Note finally that we have already seen in Sect. 2 that the concerns which Goodman raises about the impredicativity of implication appear to already arise for the original BHK clause (P→). As we suggested there, this may indeed highlight an important conceptual problem about how the notion of constructive proof should be understood. It seems, however, that the sort of “self reflexivity” which engenders the KreiselGoodman paradox is more closely related to traditional forms of self-reference which figure in classical inconsistency results like Montague's paradox. And this in turn suggests that not only is the paradox not engendered by the second clause in the direct sense of requiring that we interpret the logical notions which figure in its derivation in accordance with (P2), (P2 ), and (P2 ), but also that it is not engendered indirectly → ¬ ∀

by introducing an impredicative element into the concept of constructive proof whichwas not already present.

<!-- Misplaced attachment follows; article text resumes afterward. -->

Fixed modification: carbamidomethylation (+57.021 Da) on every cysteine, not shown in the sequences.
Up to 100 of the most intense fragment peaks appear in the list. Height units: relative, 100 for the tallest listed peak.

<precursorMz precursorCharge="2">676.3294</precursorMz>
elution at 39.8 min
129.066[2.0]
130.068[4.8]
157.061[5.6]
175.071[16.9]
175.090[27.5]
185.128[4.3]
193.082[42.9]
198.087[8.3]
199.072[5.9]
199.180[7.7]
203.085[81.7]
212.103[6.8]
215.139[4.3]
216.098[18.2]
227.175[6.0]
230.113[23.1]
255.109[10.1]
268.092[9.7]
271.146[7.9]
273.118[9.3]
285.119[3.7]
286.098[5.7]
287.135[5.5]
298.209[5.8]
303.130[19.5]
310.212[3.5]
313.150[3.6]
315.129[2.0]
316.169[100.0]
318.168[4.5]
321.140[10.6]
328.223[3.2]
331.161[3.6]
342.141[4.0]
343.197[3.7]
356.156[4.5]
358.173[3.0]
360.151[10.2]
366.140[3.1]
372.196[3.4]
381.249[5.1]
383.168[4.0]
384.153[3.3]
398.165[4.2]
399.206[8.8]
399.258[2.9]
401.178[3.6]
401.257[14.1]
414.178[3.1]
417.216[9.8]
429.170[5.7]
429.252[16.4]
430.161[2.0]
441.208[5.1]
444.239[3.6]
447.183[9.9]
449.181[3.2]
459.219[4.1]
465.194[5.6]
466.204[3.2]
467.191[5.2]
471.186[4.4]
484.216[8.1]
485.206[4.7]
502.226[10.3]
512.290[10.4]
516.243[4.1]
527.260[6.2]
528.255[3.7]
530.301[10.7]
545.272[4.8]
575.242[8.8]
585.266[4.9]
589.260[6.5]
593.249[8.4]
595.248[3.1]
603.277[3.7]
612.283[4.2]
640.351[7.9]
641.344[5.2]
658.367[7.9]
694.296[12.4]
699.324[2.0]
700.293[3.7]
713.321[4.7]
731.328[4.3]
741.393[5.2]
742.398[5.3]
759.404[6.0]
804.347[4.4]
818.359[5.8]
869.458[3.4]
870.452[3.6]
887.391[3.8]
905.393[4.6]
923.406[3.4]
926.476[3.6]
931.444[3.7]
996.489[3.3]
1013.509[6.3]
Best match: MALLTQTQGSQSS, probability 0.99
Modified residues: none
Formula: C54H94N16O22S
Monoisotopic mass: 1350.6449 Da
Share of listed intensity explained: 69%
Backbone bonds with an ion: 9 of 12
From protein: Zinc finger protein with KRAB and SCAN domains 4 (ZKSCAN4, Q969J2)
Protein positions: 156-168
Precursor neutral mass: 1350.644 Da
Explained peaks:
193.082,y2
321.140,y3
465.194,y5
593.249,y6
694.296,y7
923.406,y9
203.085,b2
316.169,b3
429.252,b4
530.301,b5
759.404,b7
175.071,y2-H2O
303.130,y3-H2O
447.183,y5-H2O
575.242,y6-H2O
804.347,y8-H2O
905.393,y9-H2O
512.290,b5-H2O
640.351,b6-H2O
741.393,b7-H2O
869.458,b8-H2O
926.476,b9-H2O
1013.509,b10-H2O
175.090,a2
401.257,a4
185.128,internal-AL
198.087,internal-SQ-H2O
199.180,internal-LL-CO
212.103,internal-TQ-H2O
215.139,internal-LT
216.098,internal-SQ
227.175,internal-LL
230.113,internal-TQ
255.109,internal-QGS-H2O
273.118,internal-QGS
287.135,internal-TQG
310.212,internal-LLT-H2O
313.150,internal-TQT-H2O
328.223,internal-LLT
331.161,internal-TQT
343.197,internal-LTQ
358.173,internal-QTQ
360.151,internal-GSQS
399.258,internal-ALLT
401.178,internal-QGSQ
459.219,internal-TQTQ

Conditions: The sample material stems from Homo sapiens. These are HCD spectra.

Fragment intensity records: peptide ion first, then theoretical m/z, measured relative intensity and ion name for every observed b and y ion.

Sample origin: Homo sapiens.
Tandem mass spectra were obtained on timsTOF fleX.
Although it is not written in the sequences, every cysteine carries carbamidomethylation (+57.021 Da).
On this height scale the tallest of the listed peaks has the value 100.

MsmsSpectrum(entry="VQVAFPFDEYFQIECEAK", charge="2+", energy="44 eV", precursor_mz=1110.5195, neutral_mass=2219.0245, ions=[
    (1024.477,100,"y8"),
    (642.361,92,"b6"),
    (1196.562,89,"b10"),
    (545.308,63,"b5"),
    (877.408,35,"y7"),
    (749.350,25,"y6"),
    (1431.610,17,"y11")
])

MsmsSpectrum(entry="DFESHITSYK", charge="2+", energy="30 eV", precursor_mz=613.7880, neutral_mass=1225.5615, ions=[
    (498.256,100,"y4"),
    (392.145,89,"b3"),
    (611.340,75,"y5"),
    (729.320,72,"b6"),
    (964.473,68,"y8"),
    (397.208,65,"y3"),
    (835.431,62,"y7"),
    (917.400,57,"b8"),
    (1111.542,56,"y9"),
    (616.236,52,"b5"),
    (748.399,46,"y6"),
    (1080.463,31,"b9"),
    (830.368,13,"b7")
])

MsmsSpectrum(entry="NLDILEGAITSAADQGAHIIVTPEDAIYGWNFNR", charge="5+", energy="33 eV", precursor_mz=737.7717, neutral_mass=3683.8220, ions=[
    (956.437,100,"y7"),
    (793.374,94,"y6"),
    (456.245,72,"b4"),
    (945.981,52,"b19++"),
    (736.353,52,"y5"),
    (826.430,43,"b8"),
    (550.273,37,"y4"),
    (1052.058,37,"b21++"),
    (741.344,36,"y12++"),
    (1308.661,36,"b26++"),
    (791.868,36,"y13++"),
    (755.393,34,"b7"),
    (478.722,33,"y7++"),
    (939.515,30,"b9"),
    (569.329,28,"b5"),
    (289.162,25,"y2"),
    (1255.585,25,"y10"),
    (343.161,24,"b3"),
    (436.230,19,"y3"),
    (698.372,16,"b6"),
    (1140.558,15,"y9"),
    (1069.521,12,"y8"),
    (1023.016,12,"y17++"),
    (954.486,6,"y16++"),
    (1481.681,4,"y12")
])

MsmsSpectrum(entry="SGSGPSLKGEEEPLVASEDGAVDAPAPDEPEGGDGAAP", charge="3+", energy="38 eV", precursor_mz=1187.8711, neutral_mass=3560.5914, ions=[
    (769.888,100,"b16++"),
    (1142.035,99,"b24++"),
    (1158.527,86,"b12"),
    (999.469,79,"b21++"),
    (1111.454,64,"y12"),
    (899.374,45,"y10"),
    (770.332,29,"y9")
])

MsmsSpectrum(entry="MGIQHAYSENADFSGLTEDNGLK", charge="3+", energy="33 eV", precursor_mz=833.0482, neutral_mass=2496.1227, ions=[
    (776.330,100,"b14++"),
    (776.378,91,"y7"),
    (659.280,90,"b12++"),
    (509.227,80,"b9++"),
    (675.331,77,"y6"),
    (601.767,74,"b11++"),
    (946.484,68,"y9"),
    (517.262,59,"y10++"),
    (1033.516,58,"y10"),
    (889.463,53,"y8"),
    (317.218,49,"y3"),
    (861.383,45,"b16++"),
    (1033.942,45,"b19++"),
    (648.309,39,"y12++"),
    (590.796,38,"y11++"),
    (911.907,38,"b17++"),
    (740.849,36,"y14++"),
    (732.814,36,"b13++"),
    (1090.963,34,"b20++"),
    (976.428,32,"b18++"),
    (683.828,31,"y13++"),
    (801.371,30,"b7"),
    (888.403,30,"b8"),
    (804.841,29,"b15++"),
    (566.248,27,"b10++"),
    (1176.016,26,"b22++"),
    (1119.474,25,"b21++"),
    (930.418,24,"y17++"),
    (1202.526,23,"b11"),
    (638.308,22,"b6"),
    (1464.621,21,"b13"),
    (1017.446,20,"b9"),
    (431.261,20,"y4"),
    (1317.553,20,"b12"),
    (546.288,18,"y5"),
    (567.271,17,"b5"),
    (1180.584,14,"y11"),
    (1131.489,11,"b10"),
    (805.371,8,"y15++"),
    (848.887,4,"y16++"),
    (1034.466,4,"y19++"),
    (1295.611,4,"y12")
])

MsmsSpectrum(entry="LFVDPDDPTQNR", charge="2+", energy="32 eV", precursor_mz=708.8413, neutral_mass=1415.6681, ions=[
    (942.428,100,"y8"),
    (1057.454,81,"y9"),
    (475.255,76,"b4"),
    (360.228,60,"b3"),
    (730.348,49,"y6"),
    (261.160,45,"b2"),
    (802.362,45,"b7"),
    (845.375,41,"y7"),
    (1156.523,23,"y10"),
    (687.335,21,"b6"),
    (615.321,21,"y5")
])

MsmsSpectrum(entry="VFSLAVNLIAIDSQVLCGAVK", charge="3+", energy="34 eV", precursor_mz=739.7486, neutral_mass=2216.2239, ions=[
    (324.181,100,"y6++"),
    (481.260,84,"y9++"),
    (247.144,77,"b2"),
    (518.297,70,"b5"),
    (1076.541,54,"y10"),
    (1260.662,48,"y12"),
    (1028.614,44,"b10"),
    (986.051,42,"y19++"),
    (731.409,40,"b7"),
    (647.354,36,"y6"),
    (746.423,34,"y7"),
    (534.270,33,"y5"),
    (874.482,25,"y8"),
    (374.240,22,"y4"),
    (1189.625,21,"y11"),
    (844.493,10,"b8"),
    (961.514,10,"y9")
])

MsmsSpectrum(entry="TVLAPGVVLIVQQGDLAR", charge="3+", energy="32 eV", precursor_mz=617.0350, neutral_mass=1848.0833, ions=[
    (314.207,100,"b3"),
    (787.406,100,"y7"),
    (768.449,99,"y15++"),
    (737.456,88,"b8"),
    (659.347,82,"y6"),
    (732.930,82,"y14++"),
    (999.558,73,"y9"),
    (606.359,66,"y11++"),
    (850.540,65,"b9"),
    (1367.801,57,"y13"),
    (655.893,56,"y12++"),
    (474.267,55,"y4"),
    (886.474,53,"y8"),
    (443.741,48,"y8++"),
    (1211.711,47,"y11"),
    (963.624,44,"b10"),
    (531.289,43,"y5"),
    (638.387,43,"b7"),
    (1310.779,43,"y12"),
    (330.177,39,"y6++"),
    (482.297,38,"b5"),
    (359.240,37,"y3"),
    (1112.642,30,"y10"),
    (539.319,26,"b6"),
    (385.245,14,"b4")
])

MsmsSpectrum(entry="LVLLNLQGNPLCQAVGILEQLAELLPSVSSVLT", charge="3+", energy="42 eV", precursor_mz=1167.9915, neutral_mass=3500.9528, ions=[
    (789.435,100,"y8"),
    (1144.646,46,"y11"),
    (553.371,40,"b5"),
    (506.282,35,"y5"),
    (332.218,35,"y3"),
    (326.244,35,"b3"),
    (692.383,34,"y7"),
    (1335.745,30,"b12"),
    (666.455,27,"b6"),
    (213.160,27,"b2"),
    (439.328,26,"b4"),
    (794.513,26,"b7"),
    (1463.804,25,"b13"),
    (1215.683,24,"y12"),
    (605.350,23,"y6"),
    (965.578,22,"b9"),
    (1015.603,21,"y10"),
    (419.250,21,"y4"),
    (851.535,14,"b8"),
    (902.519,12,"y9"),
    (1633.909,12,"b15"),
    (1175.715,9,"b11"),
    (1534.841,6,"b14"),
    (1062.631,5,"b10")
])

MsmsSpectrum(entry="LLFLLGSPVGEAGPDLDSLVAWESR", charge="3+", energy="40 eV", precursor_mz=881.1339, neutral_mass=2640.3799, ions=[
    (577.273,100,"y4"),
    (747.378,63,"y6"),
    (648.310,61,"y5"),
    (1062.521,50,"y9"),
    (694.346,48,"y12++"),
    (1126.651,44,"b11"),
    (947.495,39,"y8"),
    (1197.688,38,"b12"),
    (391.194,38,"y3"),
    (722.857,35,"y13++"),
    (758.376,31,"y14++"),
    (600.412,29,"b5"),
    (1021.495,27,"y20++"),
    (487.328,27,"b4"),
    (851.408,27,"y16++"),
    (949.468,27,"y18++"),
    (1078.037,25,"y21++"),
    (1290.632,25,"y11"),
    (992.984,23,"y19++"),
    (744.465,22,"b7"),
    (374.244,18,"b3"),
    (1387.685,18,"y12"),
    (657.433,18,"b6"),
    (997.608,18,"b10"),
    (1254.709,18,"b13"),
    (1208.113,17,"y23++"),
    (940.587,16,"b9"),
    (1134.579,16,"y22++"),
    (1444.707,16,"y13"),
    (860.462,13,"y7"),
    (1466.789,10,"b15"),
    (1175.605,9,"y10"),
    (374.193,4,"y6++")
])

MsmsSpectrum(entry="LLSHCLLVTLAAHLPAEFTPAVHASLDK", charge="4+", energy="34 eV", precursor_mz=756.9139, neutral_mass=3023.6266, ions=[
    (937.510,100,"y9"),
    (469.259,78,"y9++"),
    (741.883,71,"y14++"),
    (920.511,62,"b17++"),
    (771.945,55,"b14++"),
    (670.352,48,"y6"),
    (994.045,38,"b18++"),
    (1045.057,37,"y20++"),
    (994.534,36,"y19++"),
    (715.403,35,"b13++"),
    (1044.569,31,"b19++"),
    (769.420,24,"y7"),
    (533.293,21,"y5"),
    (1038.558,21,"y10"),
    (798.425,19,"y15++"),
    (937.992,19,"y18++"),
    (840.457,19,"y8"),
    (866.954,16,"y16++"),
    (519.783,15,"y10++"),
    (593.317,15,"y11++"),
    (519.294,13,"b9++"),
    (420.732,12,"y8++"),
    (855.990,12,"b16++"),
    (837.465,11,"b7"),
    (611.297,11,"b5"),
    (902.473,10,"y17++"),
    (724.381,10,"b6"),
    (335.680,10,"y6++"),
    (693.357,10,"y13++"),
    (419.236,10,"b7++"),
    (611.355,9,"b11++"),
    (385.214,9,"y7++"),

[1] Among subsequent commentators on the Theory of Constructions, Troelstra [43] presentsa version of the theory in which Π( A, s) is itself treated as a primitive notion, whereas Sundholm [39, 40] (while clearly aware of the technical distinction between π st and Π( A, s)) continues to speak of properties like decidability as features which might be stipulated (rather than proven) to hold for Π( A, s)

[2] For instance in the case where T fA, the existence of n and m such that T fProofT (n, 1ProofT (m, 1A1)1) is a straightforward consequence of the first and third HilbertBernays derivability conditions for ProofT (x , y)